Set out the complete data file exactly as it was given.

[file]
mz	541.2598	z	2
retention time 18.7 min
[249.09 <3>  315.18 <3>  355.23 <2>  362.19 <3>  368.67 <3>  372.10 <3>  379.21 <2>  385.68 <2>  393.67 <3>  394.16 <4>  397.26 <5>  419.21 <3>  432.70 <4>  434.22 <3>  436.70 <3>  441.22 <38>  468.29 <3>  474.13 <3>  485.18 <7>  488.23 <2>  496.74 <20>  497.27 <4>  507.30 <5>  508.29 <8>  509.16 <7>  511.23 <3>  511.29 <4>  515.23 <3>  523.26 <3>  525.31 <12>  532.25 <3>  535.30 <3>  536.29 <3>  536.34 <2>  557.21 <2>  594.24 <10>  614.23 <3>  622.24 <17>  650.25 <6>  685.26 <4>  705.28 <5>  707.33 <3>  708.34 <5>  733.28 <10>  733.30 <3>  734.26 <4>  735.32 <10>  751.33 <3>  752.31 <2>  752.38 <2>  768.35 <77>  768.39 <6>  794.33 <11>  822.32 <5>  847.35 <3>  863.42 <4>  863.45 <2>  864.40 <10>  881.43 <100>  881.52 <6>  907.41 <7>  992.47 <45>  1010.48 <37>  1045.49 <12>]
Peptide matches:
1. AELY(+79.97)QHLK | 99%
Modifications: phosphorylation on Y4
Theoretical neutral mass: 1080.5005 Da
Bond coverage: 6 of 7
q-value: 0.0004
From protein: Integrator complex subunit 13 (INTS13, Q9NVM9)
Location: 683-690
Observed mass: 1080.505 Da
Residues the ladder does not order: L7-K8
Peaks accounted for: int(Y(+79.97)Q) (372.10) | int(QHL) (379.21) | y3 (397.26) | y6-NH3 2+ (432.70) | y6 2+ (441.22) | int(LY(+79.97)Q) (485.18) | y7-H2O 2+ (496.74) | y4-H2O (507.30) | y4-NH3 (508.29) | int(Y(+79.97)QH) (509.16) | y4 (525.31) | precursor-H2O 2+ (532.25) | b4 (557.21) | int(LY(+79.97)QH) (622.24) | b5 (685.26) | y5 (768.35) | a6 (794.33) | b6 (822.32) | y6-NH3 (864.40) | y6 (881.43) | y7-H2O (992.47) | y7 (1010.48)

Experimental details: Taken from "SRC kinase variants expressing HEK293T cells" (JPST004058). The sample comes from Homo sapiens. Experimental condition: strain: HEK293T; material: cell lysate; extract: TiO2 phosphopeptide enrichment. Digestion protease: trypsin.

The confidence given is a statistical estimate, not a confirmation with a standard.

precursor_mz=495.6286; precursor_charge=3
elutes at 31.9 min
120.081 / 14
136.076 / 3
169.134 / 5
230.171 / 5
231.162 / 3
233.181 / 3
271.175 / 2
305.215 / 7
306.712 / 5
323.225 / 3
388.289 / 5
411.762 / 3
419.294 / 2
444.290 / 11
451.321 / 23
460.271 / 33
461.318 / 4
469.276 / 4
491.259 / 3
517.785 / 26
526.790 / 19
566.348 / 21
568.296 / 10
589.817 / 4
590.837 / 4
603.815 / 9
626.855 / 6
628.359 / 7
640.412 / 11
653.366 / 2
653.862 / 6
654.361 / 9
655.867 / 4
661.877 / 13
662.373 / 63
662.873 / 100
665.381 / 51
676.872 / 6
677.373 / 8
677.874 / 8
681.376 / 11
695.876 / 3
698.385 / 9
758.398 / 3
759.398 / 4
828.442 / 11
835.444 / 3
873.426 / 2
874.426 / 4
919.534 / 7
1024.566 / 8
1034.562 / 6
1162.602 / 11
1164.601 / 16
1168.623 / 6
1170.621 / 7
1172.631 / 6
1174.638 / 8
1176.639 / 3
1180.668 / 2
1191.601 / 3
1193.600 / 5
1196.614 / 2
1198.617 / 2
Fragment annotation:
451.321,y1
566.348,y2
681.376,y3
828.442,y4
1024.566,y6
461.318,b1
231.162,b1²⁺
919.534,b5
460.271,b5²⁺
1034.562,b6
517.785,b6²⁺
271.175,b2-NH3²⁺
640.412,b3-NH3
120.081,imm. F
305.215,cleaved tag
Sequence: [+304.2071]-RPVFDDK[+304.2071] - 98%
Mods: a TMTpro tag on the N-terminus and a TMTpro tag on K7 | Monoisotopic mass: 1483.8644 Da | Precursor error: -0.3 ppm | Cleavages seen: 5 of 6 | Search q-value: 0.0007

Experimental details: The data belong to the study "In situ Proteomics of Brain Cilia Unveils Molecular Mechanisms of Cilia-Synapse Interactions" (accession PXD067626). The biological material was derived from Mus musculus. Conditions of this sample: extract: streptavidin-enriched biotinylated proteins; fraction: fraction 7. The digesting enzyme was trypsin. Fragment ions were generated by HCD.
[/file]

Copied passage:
mz	541.2598	z	2
retention time 18.7 min
[249.09 <3>  315.18 <3>  355.23 <2>  362.19 <3>  368.67 <3>  372.10 <3>  379.21 <2>  385.68 <2>  393.67 <3>  394.16 <4>  397.26 <5>  419.21 <3>  432.70 <4>  434.22 <3>  436.70 <3>  441.22 <38>  468.29 <3>  474.13 <3>  485.18 <7>  488.23 <2>  496.74 <20>  497.27 <4>  507.30 <5>  508.29 <8>  509.16 <7>  511.23 <3>  511.29 <4>  515.23 <3>  523.26 <3>  525.31 <12>  532.25 <3>  535.30 <3>  536.29 <3>  536.34 <2>  557.21 <2>  594.24 <10>  614.23 <3>  622.24 <17>  650.25 <6>  685.26 <4>  705.28 <5>  707.33 <3>  708.34 <5>  733.28 <10>  733.30 <3>  734.26 <4>  735.32 <10>  751.33 <3>  752.31 <2>  752.38 <2>  768.35 <77>  768.39 <6>  794.33 <11>  822.32 <5>  847.35 <3>  863.42 <4>  863.45 <2>  864.40 <10>  881.43 <100>  881.52 <6>  907.41 <7>  992.47 <45>  1010.48 <37>  1045.49 <12>]
Peptide matches:
1. AELY(+79.97)QHLK | 99%
Modifications: phosphorylation on Y4
Theoretical neutral mass: 1080.5005 Da
Bond coverage: 6 of 7
q-value: 0.0004
From protein: Integrator complex subunit 13 (INTS13, Q9NVM9)
Location: 683-690
Observed mass: 1080.505 Da
Residues the ladder does not order: L7-K8
Peaks accounted for: int(Y(+79.97)Q) (372.10) | int(QHL) (379.21) | y3 (397.26) | y6-NH3 2+ (432.70) | y6 2+ (441.22) | int(LY(+79.97)Q) (485.18) | y7-H2O 2+ (496.74) | y4-H2O (507.30) | y4-NH3 (508.29) | int(Y(+79.97)QH) (509.16) | y4 (525.31) | precursor-H2O 2+ (532.25) | b4 (557.21) | int(LY(+79.97)QH) (622.24) | b5 (685.26) | y5 (768.35) | a6 (794.33) | b6 (822.32) | y6-NH3 (864.40) | y6 (881.43) | y7-H2O (992.47) | y7 (1010.48)

Experimental details: Taken from "SRC kinase variants expressing HEK293T cells" (JPST004058). The sample comes from Homo sapiens. Experimental condition: strain: HEK293T; material: cell lysate; extract: TiO2 phosphopeptide enrichment. Digestion protease: trypsin.

The confidence given is a statistical estimate, not a confirmation with a standard.

precursor_mz=495.6286; precursor_charge=3
elutes at 31.9 min
120.081 / 14
136.076 / 3
169.134 / 5
230.171 / 5
231.162 / 3
233.181 / 3
271.175 / 2
305.215 / 7
306.712 / 5
323.225 / 3
388.289 / 5
411.762 / 3
419.294 / 2
444.290 / 11
451.321 / 23
460.271 / 33
461.318 / 4
469.276 / 4
491.259 / 3
517.785 / 26
526.790 / 19
566.348 / 21
568.296 / 10
589.817 / 4
590.837 / 4
603.815 / 9
626.855 / 6
628.359 / 7
640.412 / 11
653.366 / 2
653.862 / 6
654.361 / 9
655.867 / 4
661.877 / 13
662.373 / 63
662.873 / 100
665.381 / 51
676.872 / 6
677.373 / 8
677.874 / 8
681.376 / 11
695.876 / 3
698.385 / 9
758.398 / 3
759.398 / 4
828.442 / 11
835.444 / 3
873.426 / 2
874.426 / 4
919.534 / 7
1024.566 / 8
1034.562 / 6
1162.602 / 11
1164.601 / 16
1168.623 / 6
1170.621 / 7
1172.631 / 6
1174.638 / 8
1176.639 / 3
1180.668 / 2
1191.601 / 3
1193.600 / 5
1196.614 / 2
1198.617 / 2
Fragment annotation:
451.321,y1
566.348,y2
681.376,y3
828.442,y4
1024.566,y6
461.318,b1
231.162,b1²⁺
919.534,b5
460.271,b5²⁺
1034.562,b6
517.785,b6²⁺
271.175,b2-NH3²⁺
640.412,b3-NH3
120.081,imm. F
305.215,cleaved tag
Sequence: [+304.2071]-RPVFDDK[+304.2071] - 98%
Mods: a TMTpro tag on the N-terminus and a TMTpro tag on K7 | Monoisotopic mass: 1483.8644 Da | Precursor error: -0.3 ppm | Cleavages seen: 5 of 6 | Search q-value: 0.0007

Experimental details: The data belong to the study "In situ Proteomics of Brain Cilia Unveils Molecular Mechanisms of Cilia-Synapse Interactions" (accession PXD067626). The biological material was derived from Mus musculus. Conditions of this sample: extract: streptavidin-enriched biotinylated proteins; fraction: fraction 7. The digesting enzyme was trypsin. Fragment ions were generated by HCD.